The jungle, dense and immense, awaits in the distance. “The children are alive”, says Colonel Fausto Avellaneda who, on the tarmac of the military heliport of San José de Guaviare, in eastern Colombia, coordinates the logistics of Operation “Hope”. The chances of finding the four children who, on the 1er may, survived the crash of their plane, seem very thin. But here in the department of Guaviare, no one doubts that Lesly, 13, Soleiny, 9, Tien, 4, and 12-month-old Cristin are still alive. Saturday, June 3, the colonel supervises the departure of two “handler-dog pairs” civil defense which will be “inserted in the jungle », 175 kilometers away, to join the search teams.
The pilot of the Cessna 206 which crashed following an engine failure had had time to alert the control tower. But it took two weeks to locate the carcass of the small plane in the thickness of the forest. The bodies of the three adults traveling on board (the pilot, the children’s mother and an Indian chief) were found. The children inexplicably survived and disappeared. There was no trace of blood in the back of the cabin. Next to the plane, a bag was opened. The imagination ignited.
Two days later, on May 17, a communication error came to fuel expectations. Local child protection services informed the national leadership in Bogotá that the children had been found. The inaccurate announcement, sent to President Gustavo Petro, immediately ended up on his Twitter feed. It was picked up by the media without anyone bothering to call the military to verify it. The next day, the head of state had to delete his tweet.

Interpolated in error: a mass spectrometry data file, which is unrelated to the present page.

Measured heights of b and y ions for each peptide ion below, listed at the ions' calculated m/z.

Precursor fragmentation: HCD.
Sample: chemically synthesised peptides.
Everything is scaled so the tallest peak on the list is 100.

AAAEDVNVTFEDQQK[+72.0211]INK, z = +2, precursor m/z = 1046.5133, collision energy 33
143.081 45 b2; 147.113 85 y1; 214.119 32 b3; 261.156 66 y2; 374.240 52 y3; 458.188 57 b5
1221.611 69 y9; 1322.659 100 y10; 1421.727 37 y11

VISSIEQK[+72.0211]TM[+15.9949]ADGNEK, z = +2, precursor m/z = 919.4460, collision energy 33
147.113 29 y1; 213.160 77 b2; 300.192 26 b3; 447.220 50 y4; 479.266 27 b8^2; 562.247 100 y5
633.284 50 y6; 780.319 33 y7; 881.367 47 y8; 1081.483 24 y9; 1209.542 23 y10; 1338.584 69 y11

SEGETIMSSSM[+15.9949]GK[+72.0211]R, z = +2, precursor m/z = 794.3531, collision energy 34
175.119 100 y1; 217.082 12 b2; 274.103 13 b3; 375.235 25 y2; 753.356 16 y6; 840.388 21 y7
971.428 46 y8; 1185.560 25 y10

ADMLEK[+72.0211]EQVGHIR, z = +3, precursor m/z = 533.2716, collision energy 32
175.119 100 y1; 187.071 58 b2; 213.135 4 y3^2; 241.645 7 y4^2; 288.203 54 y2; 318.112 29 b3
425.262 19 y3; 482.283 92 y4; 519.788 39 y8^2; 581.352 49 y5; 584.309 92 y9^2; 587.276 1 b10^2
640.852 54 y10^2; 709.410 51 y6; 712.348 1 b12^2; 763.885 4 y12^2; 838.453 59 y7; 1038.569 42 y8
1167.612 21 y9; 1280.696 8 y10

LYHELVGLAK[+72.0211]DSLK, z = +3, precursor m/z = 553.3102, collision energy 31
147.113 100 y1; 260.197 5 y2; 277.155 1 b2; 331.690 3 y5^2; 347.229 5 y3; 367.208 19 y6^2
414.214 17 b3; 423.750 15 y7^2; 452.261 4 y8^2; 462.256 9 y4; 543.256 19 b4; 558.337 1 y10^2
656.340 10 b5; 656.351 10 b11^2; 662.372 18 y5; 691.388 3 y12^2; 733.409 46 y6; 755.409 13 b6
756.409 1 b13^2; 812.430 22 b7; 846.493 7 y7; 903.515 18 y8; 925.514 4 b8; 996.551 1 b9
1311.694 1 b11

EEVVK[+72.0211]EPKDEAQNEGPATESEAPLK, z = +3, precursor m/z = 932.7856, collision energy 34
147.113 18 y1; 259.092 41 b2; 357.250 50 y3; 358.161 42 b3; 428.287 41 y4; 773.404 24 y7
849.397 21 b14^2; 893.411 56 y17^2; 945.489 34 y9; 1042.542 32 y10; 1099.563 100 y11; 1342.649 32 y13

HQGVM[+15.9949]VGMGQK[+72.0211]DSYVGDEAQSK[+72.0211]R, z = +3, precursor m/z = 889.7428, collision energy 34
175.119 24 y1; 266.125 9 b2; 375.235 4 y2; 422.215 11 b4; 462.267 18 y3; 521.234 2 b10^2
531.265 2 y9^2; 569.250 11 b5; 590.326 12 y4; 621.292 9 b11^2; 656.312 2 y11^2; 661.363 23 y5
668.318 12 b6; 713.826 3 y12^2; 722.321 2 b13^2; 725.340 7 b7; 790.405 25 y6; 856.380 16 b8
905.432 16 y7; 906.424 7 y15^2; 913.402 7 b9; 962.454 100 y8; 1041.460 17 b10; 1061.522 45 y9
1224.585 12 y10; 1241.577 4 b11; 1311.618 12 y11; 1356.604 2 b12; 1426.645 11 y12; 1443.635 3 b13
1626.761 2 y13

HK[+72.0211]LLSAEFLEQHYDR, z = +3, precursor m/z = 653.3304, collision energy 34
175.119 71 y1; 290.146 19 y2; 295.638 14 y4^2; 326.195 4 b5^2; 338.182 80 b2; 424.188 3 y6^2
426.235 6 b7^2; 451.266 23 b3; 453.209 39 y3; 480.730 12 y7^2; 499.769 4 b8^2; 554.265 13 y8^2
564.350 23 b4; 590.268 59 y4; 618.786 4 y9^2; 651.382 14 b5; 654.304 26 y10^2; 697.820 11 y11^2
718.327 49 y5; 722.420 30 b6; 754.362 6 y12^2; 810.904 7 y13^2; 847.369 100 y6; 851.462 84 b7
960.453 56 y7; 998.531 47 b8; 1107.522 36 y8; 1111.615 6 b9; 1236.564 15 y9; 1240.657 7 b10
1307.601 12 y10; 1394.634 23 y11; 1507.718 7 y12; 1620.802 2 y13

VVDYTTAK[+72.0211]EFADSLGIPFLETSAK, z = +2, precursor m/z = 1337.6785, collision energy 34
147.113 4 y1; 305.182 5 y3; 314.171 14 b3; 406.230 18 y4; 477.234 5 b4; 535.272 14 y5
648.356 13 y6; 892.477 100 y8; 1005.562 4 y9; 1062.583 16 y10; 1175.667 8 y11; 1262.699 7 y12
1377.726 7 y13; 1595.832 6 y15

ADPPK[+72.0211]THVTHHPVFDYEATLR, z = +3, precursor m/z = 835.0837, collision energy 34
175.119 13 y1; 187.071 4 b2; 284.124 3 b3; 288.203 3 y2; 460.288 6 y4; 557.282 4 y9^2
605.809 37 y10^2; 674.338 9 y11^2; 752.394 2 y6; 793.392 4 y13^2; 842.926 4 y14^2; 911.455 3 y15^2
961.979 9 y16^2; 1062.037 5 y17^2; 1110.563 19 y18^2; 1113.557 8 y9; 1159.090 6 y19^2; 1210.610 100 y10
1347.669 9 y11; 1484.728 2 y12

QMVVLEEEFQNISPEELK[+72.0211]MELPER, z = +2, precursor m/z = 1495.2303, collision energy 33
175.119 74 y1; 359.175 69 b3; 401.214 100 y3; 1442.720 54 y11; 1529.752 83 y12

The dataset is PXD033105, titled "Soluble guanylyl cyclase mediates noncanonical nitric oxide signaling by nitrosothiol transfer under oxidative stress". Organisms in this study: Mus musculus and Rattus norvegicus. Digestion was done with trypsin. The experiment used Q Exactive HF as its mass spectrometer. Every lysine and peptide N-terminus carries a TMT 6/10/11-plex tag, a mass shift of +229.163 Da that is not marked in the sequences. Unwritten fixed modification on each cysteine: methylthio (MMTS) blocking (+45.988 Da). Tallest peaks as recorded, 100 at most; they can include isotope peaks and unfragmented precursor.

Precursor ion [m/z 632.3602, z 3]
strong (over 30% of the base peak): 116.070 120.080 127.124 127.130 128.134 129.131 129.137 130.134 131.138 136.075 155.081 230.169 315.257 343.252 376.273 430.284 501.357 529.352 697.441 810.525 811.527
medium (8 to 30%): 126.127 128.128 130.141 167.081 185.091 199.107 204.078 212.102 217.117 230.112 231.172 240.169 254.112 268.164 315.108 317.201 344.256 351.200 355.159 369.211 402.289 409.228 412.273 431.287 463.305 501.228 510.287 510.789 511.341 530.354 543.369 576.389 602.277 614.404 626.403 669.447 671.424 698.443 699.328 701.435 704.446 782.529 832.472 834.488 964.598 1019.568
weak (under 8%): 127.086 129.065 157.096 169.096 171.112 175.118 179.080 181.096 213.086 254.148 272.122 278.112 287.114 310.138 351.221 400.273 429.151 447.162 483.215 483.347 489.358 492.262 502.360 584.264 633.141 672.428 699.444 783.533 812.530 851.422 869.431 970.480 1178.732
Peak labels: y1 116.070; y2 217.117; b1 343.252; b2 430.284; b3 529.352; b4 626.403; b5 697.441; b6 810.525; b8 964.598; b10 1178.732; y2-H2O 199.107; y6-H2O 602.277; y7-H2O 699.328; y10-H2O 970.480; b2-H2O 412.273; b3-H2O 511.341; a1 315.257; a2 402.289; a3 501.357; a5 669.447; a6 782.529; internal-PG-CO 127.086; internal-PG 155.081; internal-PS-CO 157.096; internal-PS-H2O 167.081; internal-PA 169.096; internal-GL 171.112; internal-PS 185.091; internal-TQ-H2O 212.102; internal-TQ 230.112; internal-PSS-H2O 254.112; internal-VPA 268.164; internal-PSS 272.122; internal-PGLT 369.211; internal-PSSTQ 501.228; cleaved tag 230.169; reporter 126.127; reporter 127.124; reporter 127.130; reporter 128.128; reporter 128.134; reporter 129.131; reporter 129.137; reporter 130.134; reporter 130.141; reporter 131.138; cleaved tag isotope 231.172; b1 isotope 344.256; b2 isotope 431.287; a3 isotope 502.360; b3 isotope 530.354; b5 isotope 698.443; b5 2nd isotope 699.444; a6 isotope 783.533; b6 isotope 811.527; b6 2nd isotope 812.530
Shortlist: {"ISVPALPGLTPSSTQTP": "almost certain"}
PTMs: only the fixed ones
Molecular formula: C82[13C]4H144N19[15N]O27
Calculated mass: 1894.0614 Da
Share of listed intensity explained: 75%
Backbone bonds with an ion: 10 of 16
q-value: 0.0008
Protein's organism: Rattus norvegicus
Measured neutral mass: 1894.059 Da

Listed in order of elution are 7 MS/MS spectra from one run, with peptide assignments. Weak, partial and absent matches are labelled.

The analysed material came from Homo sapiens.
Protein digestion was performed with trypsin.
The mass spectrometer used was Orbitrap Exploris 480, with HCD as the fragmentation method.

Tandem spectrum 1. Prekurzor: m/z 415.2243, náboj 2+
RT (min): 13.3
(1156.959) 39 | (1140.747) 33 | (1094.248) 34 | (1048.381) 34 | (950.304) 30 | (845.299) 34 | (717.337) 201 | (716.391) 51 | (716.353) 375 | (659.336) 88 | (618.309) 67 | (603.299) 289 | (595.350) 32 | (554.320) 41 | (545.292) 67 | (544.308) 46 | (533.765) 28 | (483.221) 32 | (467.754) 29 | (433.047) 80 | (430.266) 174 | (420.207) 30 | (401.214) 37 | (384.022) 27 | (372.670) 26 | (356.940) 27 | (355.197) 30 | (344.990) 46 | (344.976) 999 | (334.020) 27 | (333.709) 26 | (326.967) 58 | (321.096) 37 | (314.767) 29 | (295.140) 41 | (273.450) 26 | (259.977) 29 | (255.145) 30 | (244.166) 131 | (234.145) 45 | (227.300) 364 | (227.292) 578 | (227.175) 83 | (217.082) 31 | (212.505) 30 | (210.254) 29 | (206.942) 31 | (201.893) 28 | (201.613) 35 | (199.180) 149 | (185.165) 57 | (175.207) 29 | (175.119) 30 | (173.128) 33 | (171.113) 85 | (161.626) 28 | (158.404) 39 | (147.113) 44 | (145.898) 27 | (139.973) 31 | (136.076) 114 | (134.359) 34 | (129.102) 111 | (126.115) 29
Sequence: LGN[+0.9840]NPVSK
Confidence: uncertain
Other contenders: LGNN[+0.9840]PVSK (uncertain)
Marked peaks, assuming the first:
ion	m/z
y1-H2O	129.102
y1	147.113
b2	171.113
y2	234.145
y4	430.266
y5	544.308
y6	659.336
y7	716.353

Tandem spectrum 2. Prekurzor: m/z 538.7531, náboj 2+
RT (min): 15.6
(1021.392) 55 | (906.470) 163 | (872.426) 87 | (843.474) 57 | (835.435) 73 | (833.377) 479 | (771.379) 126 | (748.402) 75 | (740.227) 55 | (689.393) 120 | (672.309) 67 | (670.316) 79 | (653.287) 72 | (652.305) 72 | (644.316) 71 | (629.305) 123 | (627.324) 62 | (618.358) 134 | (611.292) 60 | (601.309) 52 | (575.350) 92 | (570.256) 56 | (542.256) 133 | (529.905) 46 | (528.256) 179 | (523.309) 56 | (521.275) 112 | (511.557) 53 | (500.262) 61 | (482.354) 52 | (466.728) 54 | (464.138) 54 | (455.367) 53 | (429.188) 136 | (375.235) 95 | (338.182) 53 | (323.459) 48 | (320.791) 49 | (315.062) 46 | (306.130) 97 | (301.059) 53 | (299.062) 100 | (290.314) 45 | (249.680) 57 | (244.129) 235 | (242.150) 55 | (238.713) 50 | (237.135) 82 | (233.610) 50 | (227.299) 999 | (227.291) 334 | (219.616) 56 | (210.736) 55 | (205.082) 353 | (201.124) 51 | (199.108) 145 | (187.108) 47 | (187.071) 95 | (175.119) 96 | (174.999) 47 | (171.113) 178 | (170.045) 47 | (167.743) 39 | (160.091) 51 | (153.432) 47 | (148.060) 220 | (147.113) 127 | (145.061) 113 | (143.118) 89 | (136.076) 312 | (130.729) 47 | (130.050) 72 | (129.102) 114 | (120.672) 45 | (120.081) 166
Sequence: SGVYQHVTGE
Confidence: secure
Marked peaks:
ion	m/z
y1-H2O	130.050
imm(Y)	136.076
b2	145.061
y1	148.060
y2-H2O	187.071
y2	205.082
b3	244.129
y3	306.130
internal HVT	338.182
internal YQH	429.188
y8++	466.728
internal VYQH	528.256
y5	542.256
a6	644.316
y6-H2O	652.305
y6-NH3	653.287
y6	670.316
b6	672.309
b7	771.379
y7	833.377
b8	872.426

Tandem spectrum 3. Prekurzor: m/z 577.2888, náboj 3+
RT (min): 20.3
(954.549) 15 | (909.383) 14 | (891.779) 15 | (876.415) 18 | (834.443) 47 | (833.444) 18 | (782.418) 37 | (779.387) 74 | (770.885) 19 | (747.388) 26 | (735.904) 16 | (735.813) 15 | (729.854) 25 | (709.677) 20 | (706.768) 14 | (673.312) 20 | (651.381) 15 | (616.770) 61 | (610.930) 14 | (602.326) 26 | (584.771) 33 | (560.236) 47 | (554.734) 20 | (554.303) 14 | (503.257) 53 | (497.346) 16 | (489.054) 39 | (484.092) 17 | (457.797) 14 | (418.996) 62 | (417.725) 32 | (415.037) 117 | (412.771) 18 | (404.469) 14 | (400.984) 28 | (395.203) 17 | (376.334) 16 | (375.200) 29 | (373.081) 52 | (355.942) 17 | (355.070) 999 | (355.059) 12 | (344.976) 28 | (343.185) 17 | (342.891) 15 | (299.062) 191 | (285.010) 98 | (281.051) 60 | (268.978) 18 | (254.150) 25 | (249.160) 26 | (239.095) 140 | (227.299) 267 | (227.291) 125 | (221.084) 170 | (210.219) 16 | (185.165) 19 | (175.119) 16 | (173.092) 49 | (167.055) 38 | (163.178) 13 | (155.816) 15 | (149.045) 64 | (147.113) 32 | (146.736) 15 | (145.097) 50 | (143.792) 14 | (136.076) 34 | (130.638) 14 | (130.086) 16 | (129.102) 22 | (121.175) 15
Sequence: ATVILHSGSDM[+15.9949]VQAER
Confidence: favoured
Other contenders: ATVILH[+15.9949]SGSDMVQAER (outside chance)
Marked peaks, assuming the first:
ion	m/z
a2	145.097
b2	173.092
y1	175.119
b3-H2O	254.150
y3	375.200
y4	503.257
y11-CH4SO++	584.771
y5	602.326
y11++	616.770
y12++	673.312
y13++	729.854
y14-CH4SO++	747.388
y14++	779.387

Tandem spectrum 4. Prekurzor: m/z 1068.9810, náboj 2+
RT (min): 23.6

The hope of finding the children is all the stronger because they have left traces. First a baby bottle was found, then leaves cut as if to make a shelter, a hair elastic, a pair of scissors, used diapers and footprints. The children moved several kilometers, but did not walk in a straight line.
“It wouldn’t be the first time that indigenous children have survived alone in the jungle for days on end,” recalls Colonel Avellaneda. The four children belong to the Huitoto community. They know the terrain. The governor of the department of Guaviare, Heydeer Palacio, agrees. “Our kids, the whites, are incapable, he said. But an indigenous child can swim at 4 years old. At 9 years old, he knows how to recognize edible fruits and sins. And at 13, a little native is practically an adult. »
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